The Meditative State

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Harley Davidson Switchback 2012 Desert Shot
Harley Davidson Switchback 2012 Desert Shot

When you first start riding, the number of decisions, the dance of control is almost far too overwhelming. Inputs need to be managed, tactile feedback which has to be processed and the decisions that result – is quite a feat. It’s a real effort both physically and intellectually.

But after an unusually short while, the power of the faculties becomes apparent. The conscious part of the dance becomes a subconcious one. Muscle memories take over and multiple commands becomes a performance, from a pas de deux to a more rhythmic adagio.

Each sequence choreographed – check the mirror, release the accelerator, pull the clutch, shift the gear, hear, feel the satisfying clang of the motorcycle ‘s clutch plate, the slow gentle release of the clutch and the engine biting into the transmission belt,  the kick of the Harley engines throbbing power.

Direction is predetermined, corrections are automatic. Dangers are obvious and mitigated. Prescience. Or at least the illusion of it.

This ease of operation is now a background noise, like breathing or the heartbeat. Like the tip of your nose, your brain filters it out.

And this can continue for hours – that is, unless you’re not setup for it. The motorcycle’s seat, and controls have to be conducive to achieve this nirvana. An uncomfortable ride will result in aches  and pains, the unwilling body reminds the willing mind of it quite readily.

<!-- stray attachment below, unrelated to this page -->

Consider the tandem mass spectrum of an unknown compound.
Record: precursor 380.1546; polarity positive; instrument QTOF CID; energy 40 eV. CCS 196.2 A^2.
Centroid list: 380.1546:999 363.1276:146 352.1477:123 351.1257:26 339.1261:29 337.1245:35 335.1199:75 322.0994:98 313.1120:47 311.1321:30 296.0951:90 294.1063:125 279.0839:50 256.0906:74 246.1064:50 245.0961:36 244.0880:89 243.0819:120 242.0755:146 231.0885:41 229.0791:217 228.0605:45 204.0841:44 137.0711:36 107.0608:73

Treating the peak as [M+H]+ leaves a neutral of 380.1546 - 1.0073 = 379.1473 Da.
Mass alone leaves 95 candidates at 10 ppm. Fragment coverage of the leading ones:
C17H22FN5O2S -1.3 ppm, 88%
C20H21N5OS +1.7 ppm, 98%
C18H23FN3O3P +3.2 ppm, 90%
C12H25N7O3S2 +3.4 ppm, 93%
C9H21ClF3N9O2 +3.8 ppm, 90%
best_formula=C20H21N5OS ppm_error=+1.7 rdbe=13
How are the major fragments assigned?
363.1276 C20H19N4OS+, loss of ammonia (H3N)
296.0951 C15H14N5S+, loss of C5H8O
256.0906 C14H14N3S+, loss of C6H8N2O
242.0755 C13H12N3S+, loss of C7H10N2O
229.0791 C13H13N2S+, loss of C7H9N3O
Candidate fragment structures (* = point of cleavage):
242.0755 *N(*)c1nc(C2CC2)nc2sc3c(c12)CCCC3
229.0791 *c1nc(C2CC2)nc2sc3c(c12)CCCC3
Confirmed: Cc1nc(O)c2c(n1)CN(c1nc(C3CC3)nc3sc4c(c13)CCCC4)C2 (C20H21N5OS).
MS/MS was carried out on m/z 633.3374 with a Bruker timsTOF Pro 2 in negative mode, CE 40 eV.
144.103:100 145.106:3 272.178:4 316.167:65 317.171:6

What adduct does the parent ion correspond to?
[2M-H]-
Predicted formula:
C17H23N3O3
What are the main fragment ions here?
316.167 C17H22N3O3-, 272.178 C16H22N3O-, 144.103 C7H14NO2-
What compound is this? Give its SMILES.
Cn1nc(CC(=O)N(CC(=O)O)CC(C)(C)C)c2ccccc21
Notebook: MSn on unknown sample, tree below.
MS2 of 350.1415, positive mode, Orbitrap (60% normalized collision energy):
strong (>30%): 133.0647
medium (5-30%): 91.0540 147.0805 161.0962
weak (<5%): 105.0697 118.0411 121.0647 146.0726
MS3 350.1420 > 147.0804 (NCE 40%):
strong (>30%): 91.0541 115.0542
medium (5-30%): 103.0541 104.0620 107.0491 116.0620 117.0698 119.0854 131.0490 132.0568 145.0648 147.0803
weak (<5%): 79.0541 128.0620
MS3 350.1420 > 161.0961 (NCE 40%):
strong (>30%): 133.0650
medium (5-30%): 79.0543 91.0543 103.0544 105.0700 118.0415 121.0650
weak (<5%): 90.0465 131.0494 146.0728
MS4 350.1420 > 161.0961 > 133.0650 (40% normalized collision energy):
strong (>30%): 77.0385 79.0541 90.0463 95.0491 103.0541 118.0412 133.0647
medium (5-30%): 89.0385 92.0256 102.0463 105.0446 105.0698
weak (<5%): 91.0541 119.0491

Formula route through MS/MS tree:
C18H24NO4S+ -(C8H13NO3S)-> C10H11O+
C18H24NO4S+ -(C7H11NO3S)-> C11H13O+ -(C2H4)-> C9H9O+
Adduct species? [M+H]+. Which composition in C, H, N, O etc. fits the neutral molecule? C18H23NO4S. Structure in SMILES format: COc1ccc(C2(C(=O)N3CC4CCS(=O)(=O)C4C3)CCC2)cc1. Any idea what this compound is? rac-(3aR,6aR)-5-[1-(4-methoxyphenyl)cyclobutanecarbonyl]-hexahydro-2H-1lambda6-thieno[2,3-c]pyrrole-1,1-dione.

The accesories – the motorcycle jacket, gloves and the shoes are a part of the ritual. They should perform thier function, but as unobtrusively as possible. Provide an invisible utility rather than a purely aesthetic one.

Once planned for, long rides can become time for epiphany, for clarity – and releases the mind to the meditative state.

The Meditative Ride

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It start’s long before you hit the starter switch. Where am I off to, what do I need to get done? Meet with friends? Quick run to the shops? Pick someone up?

Then the motorcycle helmet. Do I want the pretty one, the ugly one or the easy one. Once that’s done, then the other accessories that go with or without. If the helmet has the built in sun visor, then no sunglasses.

If it doesn’t then sunglasses (thankfully I only have a throwaway and can’t yet afford an assortment of shades). Do I need a spare helmet, do I need to give someone a ride? Laptop? Ok, which bag will accomodate the pillion rider.

This may sound complex, but it forces focus.

Down to the bike. Get the bag on, depending on the helmet, either gloves first or the helmet first (some motorcycle helmets have the double D rings – good luck trying to get that on with gloves).

Then the mount, and the best part. The starter switch. The starter switch ironically is the off switch for the concious mind. At that point you’re a guidance system with a single mission get to destination. I now know what a Tesla autopilot must feel like, if it could feel.

Quick check of the lanes, and ANOTHER check for non vehicular hazards, and you pull onto the road.

I am now one with the machine. Let the meditation begin.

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When you’re on, there’s no-one else.
Just the road, The Ride, The Run & The Sun.

Koshin